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UK Establishes Three New Synthetic Biology Research Centres

Published: Friday, January 31, 2014
Last Updated: Monday, February 03, 2014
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Bristol, Nottingham and a Cambridge/Norwich partnership will be UK centres for synthetic biology.

Three new multidisciplinary research centres in synthetic biology will be established in Bristol, Nottingham and through a Cambridge/Norwich partnership, thanks to funding from the Biotechnology and Biological Sciences Research Council (BBSRC) and the Engineering and Physical Sciences Research Council (EPSRC).

The £40M+ investment will be formally announced by Minister for Universities and Science David Willetts tonight at a BBSRC event in London to mark the achievements and impact of UK bioscience over the last 20 years.

The BBSRC/EPSRC Synthetic Biology Research Centres will receive funding over five years to boost national synthetic biology research capacity and ensure that there is diverse expertise to stimulate innovation in this area. The centres will: offer a strong collaborative culture; provide essential state-of-the-art equipment, facilities, trained researchers and technical staff; drive advancement in modern synthetic biology research; and develop new technologies.

Minister for Universities and Science David Willetts, said: "Synthetic biology is one of the most promising areas of modern science, which is why we have identified it as one of the eight great British technologies of the future. Synthetic biology has the potential to drive economic growth but still remains relatively untapped and these new centres will ensure that the UK is at the forefront when it comes to commercialising these new technologies."

£10M was allocated to the synthetic biology research centres following the announcement of £600M capital investment for Research Councils in the autumn 2012 statement. BBSRC will fund just over 70% of the remaining costs and EPSRC is providing nearly 30%.

Synthetic biology is a revolutionary new way of doing bioscience which applies engineering principles to biology to make new biological parts, devices and systems. Synthetic biology builds on our knowledge of DNA sequencing and could be used to develop new medicines, chemicals and green energy sources as well as improving food crops across the world. Specific applications are already emerging, but its long-term potential for a range of industrial sectors remains largely untapped.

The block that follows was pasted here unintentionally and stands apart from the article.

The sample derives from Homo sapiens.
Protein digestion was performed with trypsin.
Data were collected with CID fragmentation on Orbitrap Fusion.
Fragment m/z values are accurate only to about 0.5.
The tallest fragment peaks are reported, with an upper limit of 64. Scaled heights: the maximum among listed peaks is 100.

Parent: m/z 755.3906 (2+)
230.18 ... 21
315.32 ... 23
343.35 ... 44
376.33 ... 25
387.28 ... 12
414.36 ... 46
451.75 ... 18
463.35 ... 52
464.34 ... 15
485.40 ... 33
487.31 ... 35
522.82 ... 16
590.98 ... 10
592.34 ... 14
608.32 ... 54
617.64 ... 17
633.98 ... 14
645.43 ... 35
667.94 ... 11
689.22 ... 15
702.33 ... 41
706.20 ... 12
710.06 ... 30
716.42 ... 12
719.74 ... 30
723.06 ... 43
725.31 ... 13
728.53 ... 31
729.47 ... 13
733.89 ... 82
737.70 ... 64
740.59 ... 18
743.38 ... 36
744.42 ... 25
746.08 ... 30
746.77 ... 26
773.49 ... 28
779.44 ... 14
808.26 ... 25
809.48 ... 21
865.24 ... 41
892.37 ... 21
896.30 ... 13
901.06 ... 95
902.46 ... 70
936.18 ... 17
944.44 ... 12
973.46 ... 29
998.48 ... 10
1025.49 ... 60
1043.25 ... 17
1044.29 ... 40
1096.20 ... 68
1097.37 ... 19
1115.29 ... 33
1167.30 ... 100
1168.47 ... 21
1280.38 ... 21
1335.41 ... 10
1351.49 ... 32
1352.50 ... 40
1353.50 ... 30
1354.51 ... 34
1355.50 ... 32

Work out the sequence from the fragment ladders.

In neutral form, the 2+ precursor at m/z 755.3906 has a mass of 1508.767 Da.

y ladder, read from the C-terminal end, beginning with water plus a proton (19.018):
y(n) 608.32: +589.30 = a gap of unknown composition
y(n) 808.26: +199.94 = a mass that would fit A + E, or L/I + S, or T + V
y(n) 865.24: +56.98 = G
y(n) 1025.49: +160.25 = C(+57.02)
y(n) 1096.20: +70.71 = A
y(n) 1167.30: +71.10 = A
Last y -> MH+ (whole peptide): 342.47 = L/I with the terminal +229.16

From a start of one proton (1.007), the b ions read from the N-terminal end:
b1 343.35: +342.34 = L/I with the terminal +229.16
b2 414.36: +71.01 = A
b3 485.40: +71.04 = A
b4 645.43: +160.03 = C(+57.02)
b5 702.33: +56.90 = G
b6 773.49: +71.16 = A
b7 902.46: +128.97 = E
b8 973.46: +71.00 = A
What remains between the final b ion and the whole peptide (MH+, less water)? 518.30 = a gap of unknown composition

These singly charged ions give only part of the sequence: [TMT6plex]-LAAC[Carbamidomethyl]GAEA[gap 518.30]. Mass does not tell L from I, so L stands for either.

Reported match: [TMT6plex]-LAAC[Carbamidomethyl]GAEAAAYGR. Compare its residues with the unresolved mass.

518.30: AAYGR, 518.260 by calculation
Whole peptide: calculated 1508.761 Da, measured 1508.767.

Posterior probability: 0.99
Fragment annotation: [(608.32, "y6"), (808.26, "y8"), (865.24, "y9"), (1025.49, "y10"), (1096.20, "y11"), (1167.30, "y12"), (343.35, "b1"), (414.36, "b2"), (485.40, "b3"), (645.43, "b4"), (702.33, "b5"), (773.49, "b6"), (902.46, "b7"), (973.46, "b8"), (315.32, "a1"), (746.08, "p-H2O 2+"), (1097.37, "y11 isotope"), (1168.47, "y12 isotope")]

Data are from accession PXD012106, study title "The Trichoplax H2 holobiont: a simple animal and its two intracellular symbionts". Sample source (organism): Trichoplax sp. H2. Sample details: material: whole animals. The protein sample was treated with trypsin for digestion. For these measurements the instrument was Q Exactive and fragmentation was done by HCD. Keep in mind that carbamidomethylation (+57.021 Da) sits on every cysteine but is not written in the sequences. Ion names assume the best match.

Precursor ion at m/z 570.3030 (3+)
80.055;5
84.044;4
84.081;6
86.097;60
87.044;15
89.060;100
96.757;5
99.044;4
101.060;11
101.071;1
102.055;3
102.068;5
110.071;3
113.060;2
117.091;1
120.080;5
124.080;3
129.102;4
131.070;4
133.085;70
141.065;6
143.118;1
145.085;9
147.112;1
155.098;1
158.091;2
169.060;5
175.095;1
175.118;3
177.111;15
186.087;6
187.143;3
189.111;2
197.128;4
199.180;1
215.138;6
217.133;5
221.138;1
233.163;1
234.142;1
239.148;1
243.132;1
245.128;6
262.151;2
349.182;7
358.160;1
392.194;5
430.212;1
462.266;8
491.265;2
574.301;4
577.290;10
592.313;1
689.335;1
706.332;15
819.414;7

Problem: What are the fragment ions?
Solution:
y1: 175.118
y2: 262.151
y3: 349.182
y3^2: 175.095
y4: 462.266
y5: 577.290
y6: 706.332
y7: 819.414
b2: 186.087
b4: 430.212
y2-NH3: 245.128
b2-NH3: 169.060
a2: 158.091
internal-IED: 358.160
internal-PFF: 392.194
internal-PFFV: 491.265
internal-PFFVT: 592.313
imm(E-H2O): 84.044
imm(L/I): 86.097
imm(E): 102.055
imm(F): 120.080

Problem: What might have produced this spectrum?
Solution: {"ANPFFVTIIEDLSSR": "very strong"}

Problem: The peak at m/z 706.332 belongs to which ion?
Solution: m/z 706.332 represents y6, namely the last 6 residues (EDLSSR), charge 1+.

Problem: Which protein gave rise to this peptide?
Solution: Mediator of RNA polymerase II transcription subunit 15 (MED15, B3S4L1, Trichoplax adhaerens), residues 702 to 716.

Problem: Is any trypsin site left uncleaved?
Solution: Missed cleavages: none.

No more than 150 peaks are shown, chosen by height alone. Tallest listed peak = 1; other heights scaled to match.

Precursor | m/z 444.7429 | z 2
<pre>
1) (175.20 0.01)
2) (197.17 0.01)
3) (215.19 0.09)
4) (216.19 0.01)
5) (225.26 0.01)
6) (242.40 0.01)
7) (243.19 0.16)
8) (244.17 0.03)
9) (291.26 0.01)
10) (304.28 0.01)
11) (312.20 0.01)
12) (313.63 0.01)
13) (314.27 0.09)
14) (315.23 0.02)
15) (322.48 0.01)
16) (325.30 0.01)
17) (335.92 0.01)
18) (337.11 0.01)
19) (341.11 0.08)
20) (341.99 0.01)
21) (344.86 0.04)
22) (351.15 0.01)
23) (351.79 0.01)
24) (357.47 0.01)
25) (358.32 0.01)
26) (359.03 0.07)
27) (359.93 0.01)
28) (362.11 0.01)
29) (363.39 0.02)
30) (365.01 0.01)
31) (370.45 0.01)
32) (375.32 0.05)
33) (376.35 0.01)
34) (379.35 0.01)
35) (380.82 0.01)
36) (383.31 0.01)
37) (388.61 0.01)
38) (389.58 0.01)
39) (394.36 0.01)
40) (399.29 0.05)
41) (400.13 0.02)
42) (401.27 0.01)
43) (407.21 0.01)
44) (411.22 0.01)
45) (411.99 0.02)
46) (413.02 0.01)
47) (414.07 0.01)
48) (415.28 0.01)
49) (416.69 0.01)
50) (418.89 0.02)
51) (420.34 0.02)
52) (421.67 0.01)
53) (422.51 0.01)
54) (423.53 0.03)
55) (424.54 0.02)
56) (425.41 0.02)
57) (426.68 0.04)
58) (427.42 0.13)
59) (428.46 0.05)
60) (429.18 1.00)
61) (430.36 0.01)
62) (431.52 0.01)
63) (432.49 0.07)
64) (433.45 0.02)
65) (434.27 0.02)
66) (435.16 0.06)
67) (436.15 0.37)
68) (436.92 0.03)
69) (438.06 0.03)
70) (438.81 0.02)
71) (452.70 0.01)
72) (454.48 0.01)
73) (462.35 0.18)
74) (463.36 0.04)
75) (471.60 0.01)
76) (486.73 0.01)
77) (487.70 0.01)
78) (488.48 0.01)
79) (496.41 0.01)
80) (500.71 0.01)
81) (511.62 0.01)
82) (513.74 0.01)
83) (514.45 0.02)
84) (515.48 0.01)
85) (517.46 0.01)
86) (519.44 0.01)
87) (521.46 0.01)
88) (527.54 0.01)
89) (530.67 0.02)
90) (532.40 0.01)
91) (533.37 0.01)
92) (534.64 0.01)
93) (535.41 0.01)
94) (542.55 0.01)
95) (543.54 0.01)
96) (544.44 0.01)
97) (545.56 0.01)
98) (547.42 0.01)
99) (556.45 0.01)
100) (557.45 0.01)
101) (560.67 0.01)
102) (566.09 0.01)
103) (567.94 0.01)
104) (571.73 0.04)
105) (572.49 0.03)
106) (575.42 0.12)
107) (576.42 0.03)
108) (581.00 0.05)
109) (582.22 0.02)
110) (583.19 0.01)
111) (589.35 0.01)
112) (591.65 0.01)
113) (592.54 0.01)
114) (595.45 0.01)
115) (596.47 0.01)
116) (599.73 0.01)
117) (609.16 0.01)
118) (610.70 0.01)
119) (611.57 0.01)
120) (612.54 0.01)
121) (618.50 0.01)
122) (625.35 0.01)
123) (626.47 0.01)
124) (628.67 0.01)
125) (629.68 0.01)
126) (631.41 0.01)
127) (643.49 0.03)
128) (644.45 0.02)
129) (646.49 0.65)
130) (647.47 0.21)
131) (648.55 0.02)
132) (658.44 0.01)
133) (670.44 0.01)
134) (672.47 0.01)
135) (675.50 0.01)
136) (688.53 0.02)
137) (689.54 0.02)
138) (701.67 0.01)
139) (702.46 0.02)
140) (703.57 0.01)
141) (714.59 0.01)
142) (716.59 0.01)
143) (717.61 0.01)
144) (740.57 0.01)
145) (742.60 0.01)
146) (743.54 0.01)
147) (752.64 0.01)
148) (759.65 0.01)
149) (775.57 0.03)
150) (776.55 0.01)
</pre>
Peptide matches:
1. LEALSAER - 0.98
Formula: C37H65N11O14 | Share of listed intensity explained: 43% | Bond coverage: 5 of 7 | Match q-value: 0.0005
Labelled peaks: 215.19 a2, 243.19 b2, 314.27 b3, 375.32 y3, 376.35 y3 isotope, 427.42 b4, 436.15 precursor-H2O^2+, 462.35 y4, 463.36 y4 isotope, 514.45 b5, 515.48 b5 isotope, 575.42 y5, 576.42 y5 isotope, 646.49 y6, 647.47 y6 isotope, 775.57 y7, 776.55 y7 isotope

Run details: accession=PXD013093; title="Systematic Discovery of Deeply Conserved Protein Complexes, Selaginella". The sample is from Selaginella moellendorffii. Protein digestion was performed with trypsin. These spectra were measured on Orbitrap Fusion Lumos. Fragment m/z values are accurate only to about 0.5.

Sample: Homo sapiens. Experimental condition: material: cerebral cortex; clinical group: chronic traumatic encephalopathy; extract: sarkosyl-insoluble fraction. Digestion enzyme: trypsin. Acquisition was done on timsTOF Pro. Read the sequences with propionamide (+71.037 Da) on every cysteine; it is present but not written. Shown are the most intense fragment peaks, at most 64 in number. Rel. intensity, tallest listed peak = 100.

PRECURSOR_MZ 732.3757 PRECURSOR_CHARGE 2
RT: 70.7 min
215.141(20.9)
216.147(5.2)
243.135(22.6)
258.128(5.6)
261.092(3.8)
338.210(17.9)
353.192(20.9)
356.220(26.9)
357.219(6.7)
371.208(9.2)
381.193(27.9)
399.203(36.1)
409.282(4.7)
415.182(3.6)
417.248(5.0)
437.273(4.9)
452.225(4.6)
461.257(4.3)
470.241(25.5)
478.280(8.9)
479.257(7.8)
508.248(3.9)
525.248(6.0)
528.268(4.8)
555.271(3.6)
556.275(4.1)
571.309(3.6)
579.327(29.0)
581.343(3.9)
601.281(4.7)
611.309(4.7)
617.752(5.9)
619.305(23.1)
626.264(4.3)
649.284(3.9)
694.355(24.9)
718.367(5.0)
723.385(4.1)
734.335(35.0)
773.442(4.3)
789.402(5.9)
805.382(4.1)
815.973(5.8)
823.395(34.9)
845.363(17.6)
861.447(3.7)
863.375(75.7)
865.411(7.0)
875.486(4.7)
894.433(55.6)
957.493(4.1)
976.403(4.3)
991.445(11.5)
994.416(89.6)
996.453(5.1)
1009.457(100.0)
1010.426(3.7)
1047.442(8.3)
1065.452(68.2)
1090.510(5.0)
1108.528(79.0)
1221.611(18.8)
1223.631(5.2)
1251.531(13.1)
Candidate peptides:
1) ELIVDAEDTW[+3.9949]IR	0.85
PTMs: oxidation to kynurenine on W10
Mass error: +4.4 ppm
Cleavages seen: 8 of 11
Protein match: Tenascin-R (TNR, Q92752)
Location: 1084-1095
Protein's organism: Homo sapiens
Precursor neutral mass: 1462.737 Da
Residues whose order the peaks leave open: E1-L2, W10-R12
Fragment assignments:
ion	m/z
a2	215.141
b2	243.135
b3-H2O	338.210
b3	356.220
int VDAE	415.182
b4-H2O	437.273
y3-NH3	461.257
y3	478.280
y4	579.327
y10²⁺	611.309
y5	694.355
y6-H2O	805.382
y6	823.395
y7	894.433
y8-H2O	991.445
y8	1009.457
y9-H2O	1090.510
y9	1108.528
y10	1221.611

At this evening's BBSRC event, David Willetts will highlight how the development of the biosciences over the last two decades has given the UK a world-leading position in this area, a strong basis for advancing future scientific knowledge, and an engine for economic growth.

Professor Jackie Hunter, BBSRC Chief Executive, said: "Our continued substantial investment in synthetic biology highlights the potential of this important area of science. We must find new solutions to the major global challenges that we face today and these research centres will seek more sustainable ways of producing important industrial materials, food and fuels, while advancing diagnostics and medicines."

Professor David Delpy, EPSRC Chief Executive, said:"Synthetic biology is a very rapidly moving field, bringing together the basic physical sciences with engineering innovation and applying these in the life sciences. It has enormous potential to help us tackle many of the big issues facing the world as well as resulting in new industries. These new centres are building on a solid foundation of investment from both Research Councils that has drawn together skills and knowledge from across all scientific and engineering disciples."

The new BBSRC/EPSRC Synthetic Biology Research Centres are:

Bristol Centre for Synthetic Biology (BrisSynBio): Led by Professor Dek Woolfson at the University of Bristol, this £14M centre will bring together scientists from a range of different research backgrounds to develop new techniques, technologies and reagents that will allow biologically-based products to be made easily, quickly and cheaply, and in sufficient quantities to make them useful. Researchers hope to develop new antibiotics; assemble virus-like particles to present new routes to vaccines; build simple cells from scratch; use red blood cells to deliver complex molecules like anti-cancer drugs directly to tumours; and reprogram bacteria to perform useful tasks like sensing environmental pollutants.

Synthetic Biology Research Centre Nottingham (SBRC Nottingham): Professor Nigel Minton at the University of Nottingham will develop a £14.3M centre to provide sustainable routes to important chemicals. They will use synthetic biology to engineer microorganisms that can be used to manufacture the molecules and fuels that modern society needs in a cleaner and greener way. They aim to use bacteria to convert gasses that are all around us (such as carbon monoxide (CO), carbon dioxide (CO2) and methane (CH4)) into more desirable and useful molecules, reducing our reliance on petrochemicals.

OpenPlant Synthetic Biology Research Centre: Scientists lead by Prof. David Baulcombe and Dr Jim Haseloff at the University of Cambridge and Prof. Dale Sanders and Prof. Anne Osbourn at the John Innes Centre will collaborate in a £12M effort to develop open technologies for plant synthetic biology ( www.openplant.org ). The OpenPlant initiative will establish internationally-linked DNA registries for sharing information about plant specific parts and simple testbeds. The development and exchange of new foundational tools and parts will directly contribute to the engineering of new traits in plants. OpenPlant will also provide a forum for technical exchange and wider discussion of the potential impact of plant synthetic biology on conservation and sustainability.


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